When it comes to managing your finances, you might be inclined to take matters into your own hands, but working with a professional can help you see your personal finances through a different lens. Planners can determine your major areas of improvement and create a plan to help you efficiently manage your finances so that you can tick off all of your financial milestones.
It’s important to know that you don’t need to have an astronomically high net worth to work with a financial planner. Whether you’re building an empire or a modest emergency fund, a financial planner can help you set goals and make a plan for hitting those goals according to your preferred timeline.
“From layoffs and pay cuts to hospital bills, many financial situations can prompt a need to think about your finances and get your money organized,” says Diane Bourdo, certified financial planner and president at the Humphreys Group. “One smart step toward financial preparedness is to work with a financial adviser.”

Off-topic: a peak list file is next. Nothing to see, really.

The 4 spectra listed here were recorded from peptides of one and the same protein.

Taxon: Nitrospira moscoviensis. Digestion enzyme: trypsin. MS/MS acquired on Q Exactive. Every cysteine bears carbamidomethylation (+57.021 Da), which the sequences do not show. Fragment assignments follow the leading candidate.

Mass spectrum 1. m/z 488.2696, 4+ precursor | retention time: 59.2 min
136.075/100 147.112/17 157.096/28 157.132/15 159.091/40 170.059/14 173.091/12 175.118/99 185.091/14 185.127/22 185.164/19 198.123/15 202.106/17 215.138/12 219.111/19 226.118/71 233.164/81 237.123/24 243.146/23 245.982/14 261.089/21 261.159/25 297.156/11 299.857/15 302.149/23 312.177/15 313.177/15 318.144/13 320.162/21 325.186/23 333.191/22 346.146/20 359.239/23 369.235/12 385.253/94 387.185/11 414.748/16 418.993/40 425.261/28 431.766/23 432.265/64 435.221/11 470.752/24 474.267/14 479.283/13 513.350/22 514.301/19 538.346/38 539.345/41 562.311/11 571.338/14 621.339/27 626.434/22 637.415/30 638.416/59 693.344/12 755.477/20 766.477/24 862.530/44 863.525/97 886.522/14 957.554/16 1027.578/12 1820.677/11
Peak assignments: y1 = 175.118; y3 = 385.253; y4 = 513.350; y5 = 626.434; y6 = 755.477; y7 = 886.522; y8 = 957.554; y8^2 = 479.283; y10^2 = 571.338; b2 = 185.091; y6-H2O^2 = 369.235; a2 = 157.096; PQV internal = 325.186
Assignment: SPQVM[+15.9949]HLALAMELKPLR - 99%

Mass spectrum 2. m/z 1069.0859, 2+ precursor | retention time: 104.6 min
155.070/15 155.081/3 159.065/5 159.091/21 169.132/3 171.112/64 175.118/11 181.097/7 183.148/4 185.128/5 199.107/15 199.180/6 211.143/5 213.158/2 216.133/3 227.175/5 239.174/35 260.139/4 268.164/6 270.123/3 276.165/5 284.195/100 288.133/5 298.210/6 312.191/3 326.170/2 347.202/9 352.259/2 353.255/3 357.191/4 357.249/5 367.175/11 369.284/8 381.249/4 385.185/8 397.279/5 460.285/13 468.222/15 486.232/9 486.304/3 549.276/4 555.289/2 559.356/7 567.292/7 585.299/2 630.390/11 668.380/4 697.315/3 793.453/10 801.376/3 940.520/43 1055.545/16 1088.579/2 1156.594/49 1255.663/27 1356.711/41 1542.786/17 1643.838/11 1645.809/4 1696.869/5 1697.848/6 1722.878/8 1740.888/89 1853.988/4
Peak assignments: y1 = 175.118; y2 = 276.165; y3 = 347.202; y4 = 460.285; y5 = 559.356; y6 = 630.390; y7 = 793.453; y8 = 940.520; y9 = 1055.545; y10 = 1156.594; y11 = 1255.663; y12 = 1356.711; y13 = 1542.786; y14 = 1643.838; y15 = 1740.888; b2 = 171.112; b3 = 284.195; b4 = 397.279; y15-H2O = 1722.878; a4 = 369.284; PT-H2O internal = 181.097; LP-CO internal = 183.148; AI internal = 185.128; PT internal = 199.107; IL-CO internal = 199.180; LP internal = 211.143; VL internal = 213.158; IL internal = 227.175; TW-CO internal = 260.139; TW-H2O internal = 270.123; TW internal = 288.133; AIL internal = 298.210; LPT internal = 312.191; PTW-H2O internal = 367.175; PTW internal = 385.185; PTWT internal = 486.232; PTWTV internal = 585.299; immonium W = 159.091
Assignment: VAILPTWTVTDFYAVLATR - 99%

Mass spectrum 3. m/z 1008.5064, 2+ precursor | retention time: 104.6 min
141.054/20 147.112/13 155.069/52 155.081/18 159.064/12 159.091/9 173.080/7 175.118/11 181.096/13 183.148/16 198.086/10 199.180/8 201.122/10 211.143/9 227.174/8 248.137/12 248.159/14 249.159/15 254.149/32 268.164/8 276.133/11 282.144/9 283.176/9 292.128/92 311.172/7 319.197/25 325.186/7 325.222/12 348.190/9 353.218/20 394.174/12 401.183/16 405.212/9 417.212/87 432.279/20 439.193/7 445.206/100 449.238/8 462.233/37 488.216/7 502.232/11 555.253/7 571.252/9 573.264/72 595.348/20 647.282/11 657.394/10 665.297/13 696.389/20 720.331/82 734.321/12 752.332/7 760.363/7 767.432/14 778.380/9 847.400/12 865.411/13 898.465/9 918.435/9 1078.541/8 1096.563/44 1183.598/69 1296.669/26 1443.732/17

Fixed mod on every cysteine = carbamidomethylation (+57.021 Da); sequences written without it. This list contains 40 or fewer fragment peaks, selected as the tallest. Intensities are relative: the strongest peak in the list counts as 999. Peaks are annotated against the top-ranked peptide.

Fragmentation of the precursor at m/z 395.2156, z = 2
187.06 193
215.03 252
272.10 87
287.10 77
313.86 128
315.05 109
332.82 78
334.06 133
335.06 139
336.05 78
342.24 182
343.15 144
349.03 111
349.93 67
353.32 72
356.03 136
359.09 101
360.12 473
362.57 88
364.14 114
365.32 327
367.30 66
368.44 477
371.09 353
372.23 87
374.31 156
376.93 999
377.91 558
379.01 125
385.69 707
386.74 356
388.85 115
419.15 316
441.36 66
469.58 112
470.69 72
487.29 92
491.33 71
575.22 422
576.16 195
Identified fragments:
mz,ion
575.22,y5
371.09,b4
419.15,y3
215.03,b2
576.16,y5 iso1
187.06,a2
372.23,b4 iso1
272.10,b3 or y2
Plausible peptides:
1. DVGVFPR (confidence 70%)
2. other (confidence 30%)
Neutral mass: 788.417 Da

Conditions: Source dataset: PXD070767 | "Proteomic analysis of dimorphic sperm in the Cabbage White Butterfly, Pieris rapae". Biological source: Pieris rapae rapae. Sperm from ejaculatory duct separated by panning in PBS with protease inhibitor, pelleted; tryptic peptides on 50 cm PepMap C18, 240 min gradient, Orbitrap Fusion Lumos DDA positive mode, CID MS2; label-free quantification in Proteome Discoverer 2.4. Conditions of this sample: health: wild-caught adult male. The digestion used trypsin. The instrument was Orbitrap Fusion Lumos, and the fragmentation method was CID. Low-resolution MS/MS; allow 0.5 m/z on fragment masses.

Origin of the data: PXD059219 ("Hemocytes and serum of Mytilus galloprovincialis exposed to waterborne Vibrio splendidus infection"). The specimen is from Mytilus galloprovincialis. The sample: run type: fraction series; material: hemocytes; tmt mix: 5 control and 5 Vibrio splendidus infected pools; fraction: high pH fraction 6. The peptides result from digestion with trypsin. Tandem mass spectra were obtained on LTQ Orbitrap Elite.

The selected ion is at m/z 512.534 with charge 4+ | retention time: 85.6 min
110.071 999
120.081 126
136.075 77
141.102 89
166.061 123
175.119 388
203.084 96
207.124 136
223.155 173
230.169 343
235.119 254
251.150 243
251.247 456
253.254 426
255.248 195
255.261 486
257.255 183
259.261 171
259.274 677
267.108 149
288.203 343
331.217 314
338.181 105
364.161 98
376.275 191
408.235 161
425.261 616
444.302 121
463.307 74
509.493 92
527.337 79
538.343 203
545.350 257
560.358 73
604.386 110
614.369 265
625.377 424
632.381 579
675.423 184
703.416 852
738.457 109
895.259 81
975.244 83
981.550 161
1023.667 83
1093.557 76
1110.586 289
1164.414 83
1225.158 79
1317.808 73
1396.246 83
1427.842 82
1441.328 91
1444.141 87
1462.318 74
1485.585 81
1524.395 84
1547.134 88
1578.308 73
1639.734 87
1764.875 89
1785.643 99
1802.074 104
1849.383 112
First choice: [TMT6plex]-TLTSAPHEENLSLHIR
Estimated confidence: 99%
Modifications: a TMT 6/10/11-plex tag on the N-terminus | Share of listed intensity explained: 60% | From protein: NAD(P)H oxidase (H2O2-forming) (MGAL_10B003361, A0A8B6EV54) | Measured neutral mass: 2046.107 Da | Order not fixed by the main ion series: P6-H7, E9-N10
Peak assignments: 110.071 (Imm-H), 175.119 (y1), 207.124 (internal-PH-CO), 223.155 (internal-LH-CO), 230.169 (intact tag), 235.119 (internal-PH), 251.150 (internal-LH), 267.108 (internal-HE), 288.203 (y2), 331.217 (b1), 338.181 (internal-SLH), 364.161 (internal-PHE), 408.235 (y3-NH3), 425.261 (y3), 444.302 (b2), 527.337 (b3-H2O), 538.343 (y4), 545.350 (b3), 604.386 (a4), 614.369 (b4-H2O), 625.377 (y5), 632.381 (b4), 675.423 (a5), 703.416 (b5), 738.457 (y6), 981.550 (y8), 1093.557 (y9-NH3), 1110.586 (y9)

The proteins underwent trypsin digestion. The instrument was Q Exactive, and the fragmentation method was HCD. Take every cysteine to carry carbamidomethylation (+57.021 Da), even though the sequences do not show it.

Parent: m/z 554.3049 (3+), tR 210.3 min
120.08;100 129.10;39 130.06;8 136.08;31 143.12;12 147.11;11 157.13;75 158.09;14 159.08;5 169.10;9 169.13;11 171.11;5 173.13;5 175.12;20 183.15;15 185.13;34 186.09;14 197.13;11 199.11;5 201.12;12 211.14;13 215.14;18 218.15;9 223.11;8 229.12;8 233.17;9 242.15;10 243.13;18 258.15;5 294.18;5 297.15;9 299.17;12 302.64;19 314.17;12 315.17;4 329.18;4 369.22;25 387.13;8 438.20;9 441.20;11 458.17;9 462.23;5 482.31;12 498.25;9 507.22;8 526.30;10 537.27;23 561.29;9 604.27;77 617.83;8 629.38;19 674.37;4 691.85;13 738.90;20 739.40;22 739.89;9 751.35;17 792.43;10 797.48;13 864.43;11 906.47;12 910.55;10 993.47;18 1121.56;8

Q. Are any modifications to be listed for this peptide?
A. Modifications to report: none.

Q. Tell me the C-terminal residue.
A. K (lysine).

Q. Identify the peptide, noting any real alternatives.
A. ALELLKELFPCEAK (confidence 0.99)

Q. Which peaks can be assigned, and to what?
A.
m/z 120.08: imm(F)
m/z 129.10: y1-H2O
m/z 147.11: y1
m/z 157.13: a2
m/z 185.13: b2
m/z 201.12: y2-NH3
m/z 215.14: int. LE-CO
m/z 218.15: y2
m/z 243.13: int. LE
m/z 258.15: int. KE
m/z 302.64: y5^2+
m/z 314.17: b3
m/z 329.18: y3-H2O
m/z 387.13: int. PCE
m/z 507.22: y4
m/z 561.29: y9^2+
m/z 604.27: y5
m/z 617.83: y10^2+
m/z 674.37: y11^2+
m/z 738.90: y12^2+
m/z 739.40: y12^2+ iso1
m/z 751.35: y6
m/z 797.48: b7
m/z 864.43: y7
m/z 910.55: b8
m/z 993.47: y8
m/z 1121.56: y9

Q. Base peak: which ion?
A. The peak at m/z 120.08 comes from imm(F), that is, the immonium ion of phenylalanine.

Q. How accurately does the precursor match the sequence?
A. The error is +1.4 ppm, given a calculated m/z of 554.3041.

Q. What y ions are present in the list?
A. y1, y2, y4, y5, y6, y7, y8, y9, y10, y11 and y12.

What exactly does a financial adviser do?
A financial planner’s job is to create a roadmap for their client that helps them create a more stable foundation in the short-term that, in turn, supports their long-term goals. Note: not all financial advisers are certified financial planners.
To become a certified financial planner, you must meet the following requirements:
- Experience requirement: Complete either 6,000 hours of professional experience related to the financial planning process, or 4,000 hours of apprenticeship experience.
- Education requirement: Meet certain educational requirements which includes completing coursework on financial planning through a CFP Board Registered Program, and holding a bachelor’s degree or higher (in any discipline) from an accredited college or university.
- Exam requirement: Then you have to pass the actual CFP® exam, which is a 170-question, 6-hour exam broken up into two sections.